31 Fright Nights: Halloween 2017, Night #30 – Get Out (2017)

get out

Director: Jordan Peele

Writer(s): Jordan Peele

Studio/Distributor: Universal Pictures

Budget: $4.5m

Box Office: $251.8m

Release Date: 24 February, 2017

IMDb Rating: 7.8/10

Rotten Tomatoes: 99%

UK Blu Ray release? Yes


Daniel Kaluuya – Chris Washington

Allison Williams – Rose Armitage

Catherine Keener – Missy Armitage

Bradley Whitford – Dean Armitage

Caleb Landry Jones – Jeremy Armitage

Marcus Henderson – Walter

Betty Gabriel – Georgina

Lakeith Stanfield – Andrew Logan King

Stephen Root – Jim Hudson

LilRel Howery – Rod Williams


Plot According to IMDb

It’s time for a young African-American to meet his white girlfriend’s parents for a weekend in their secluded estate in the woods, but before long, the friendly ambience will give way to a nightmare.

Inertia’s Insight

Not many directors will ever have their first film bestowed with the accolades and commendations that Get Out has received. Whilst no stranger to the entertainment industry, Jordan Peele’s first outing behind the camera in the world of horror is a stark, deeply disturbing psychological horror with perfect political and racial subtext mixed in with some cracking one-liners.

Chris is about to meet his girlfriend’s parents for the first time at their countryside retreat. He’s reluctant, and understandably so: he’s black, she’s white. Even in 2017 we still haven’t advanced enough as a society for racism to be obsolete. He is concerned about acceptance, and despite Rose’s reassurances, his theory of acceptance rings true during an awkward encounter with a police officer on the way to their house.


Rose’s parents are warm and welcoming, but there’s always a tickle at the back of our mind that leaves us guessing. There are clues, too; not just their overfamiliarity with him but also their determination to recognise that he is black. The Barack Obama line is a perfect example, one that is both funny and uncomfortable. This is where Peele excels, expertly building tension and a subtle sense of paranoia, leaving us hanging on ever word from the Armitage family in order to understand what their ulterior motive is.

The paranoia that Chris feels is felt by the audience. We know it’s right for him to feel this way, even though we wish he didn’t. But it’s the black on black sabotage that is strikingly odd. Just why is the maid and the gardener acting so strange? The scene with the maid where Chris talks to her in the bedroom is an incredible and unsettling piece of acting, aided by Peele’s expert framing of the shot.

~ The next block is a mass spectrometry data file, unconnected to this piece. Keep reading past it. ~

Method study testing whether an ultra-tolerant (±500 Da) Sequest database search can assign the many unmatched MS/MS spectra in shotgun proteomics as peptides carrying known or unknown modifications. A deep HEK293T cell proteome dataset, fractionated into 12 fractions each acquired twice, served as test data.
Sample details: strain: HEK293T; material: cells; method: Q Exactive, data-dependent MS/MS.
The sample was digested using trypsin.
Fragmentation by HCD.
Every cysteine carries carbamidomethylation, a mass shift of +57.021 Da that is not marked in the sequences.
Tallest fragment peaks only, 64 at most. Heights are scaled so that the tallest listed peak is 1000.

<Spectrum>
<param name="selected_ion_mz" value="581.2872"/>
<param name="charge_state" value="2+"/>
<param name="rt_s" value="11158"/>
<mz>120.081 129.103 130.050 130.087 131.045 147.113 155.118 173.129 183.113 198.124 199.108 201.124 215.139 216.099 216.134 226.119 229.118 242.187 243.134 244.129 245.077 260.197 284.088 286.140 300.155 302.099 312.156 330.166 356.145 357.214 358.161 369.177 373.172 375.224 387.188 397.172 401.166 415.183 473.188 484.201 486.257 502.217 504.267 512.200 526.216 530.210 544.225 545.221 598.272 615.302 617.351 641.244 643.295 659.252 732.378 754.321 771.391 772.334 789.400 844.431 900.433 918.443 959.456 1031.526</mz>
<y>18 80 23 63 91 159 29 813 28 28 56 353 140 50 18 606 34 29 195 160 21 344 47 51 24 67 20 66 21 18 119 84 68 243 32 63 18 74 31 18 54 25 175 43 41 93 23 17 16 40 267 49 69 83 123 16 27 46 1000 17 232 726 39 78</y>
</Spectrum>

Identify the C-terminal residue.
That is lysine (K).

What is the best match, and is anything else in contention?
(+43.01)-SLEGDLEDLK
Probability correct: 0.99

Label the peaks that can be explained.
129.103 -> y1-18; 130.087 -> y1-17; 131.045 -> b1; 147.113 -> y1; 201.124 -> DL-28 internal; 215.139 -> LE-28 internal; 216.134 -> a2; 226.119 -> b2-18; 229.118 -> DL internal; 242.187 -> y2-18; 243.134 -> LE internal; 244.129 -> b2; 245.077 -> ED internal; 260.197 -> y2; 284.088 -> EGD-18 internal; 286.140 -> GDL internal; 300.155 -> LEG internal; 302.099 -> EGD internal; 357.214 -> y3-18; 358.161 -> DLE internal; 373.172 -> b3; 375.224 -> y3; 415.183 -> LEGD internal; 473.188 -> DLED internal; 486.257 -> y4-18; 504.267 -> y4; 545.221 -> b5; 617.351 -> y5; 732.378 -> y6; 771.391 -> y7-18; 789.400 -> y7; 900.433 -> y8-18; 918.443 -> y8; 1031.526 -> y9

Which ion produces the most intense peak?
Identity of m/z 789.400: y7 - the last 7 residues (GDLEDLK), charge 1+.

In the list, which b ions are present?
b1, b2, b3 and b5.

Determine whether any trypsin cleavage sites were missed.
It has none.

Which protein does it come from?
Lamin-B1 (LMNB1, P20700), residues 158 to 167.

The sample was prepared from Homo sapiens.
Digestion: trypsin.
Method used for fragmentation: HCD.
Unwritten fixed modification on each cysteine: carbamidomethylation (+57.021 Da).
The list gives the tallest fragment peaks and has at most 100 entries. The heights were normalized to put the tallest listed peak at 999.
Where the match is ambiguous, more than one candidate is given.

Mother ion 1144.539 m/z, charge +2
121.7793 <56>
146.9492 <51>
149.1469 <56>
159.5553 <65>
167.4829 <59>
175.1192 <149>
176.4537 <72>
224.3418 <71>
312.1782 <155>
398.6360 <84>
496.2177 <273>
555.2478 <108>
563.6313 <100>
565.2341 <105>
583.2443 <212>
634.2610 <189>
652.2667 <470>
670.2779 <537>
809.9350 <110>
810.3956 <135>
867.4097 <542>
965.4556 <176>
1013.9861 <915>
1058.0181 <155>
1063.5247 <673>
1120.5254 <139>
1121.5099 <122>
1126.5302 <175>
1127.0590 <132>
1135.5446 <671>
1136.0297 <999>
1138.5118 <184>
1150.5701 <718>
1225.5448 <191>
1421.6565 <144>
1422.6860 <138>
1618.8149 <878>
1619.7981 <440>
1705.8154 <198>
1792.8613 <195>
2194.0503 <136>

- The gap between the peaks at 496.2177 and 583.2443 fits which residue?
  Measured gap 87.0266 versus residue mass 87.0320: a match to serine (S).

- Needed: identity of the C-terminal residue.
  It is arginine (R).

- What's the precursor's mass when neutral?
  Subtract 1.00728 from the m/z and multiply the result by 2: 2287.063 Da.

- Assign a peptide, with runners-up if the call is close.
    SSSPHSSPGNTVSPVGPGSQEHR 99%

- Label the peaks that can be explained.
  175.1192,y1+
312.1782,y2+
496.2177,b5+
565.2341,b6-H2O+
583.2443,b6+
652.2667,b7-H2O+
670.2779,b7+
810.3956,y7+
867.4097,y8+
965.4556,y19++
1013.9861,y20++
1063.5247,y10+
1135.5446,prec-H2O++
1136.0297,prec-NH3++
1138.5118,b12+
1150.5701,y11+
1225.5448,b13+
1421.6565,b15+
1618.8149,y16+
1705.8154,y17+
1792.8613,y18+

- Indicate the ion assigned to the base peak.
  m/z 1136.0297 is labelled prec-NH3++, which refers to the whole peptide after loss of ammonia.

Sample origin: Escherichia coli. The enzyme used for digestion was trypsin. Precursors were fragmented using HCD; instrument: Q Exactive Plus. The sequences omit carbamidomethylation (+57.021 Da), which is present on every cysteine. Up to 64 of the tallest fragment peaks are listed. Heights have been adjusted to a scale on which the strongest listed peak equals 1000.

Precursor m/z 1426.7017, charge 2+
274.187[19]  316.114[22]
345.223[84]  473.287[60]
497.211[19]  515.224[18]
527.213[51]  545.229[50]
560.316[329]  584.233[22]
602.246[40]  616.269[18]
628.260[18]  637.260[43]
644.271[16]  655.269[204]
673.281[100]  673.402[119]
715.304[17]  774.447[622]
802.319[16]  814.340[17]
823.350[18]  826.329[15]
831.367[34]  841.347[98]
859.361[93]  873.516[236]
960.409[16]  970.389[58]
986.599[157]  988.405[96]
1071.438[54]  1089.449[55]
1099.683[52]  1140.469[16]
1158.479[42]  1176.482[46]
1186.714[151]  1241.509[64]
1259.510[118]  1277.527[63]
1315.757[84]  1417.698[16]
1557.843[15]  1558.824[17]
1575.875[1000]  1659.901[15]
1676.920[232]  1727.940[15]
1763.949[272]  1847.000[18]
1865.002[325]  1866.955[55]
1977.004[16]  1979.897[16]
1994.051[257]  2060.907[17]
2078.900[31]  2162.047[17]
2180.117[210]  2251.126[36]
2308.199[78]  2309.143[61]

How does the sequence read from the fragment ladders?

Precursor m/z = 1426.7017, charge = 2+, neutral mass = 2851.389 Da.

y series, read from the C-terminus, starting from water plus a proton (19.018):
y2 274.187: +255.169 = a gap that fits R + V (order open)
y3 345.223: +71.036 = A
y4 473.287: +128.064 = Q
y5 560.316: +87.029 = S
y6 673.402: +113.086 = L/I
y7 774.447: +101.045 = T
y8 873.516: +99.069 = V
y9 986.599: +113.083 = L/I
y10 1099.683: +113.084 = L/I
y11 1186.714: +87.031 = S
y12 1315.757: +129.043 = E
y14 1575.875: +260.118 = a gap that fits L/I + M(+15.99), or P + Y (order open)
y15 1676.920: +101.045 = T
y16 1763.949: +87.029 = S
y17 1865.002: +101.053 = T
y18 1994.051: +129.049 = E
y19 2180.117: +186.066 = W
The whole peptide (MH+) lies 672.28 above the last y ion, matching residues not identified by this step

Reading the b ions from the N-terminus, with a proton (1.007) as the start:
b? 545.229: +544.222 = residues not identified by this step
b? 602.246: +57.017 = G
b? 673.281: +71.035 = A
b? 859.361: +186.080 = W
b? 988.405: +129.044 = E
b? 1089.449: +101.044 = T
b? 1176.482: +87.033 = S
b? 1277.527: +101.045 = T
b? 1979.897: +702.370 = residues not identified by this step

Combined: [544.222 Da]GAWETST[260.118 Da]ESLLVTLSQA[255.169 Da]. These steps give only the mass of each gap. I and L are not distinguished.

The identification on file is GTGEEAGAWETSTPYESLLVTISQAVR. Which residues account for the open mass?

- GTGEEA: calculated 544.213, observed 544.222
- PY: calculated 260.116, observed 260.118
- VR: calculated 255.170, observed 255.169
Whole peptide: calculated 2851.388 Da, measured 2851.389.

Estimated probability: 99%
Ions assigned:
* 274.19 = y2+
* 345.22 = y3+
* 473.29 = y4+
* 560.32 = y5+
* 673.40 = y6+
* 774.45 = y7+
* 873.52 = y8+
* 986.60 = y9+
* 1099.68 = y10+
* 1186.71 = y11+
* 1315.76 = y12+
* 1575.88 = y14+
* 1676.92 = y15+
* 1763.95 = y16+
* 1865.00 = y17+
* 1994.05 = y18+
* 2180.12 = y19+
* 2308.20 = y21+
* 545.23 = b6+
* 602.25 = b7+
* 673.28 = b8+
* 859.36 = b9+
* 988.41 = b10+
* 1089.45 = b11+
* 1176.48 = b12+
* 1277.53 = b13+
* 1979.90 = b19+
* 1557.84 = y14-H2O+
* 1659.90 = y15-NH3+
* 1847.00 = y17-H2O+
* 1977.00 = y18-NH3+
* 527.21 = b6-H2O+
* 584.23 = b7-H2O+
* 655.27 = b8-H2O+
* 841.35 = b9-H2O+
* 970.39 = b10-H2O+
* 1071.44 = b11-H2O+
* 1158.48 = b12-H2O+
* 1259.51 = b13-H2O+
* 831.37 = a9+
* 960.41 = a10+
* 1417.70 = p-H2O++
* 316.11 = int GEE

Peele & co have built enough anticipation with trailers and posters for us to know that something is definitely not right with Rose’s family, but it’s the what that keeps us hooked. We naturally veer towards slavery, as the dynamics of the black and white people at one of the party’s seems to indicate. Yet when it is revealed, it’s even worse than you could imagine. In part complimentary but in whole just utterly deplorable.

Daniel Kaluuya gives an impressive performance as Chris. Sweet and tender, his talent lies in his ability to tell the story through his face. The most notable scene as featured on the poster is shocking, but it’s Chris that sells it. It’s no wonder it’s become iconic and synonymous with the movie.

The party scene is superb. For most of the film, Peele’s horror comes from these shocking scenes, all psychological and suggestive. When Chris takes a picture of one of the guests, what ensues is just crazy, only furthering our belief that we really don’t know what’s happening here, despite what we may think.


The scene with her brother really opens up the dynamic though, as his actions go someway to revealing their intentions. It all builds to the final act, where the mystery is revealed, a skewered version of idolisation that veers towards the manic. Chris’ fight for survival is fraught with obstacles, the comedic tones from his best friend providing us with some much needed relief.

For a first film, Jordan Peele has crafted one of the decade’s best psychological horror films. Astute, subversive, comedic and terrifyingly real, a film indebted to Trump’s America.

Who knew a cup and saucer could be so scary?

Inertia’s Ideal Score ( out of 5)



  • The film was shot in just 28 days
  • Stayed in the US box office top 10 for its first two months of release
  • Jordan Peele cited Night of the Living Dead as an inspiration for making his feature film debut
  • The stark black and white cinematic poster showing a cropped close-up of the protagonists’ eyes is an inverted reference to the poster of French film La Haine


JIM HUDSON: I want your eyes, man. I want those things you see through.

Tomorrow: Night #31 – Halloween II (1981)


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